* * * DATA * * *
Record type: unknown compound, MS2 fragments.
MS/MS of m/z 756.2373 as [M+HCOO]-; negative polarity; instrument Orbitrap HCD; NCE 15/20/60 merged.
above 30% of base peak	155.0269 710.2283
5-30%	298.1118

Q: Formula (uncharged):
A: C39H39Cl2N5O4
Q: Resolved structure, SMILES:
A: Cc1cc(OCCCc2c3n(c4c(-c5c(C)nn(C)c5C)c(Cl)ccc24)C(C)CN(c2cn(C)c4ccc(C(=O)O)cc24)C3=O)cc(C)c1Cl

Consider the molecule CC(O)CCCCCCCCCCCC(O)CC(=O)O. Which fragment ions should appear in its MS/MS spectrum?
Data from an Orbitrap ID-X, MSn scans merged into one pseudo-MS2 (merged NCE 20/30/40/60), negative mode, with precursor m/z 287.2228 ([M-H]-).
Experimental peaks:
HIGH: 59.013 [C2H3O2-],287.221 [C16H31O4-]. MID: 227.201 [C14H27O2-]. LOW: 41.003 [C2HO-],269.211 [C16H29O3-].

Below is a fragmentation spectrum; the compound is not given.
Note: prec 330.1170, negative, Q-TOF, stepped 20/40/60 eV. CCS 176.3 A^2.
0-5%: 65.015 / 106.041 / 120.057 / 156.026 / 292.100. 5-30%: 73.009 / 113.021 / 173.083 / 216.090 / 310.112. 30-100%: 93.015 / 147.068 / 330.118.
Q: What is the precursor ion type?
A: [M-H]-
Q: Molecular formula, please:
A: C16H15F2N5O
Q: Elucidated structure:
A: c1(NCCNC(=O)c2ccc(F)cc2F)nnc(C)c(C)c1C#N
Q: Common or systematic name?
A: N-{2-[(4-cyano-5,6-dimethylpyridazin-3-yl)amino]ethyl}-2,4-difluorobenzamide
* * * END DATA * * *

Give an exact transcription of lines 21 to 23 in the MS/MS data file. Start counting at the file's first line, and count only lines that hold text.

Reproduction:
A: c1(NCCNC(=O)c2ccc(F)cc2F)nnc(C)c(C)c1C#N
Q: Common or systematic name?
A: N-{2-[(4-cyano-5,6-dimethylpyridazin-3-yl)amino]ethyl}-2,4-difluorobenzamide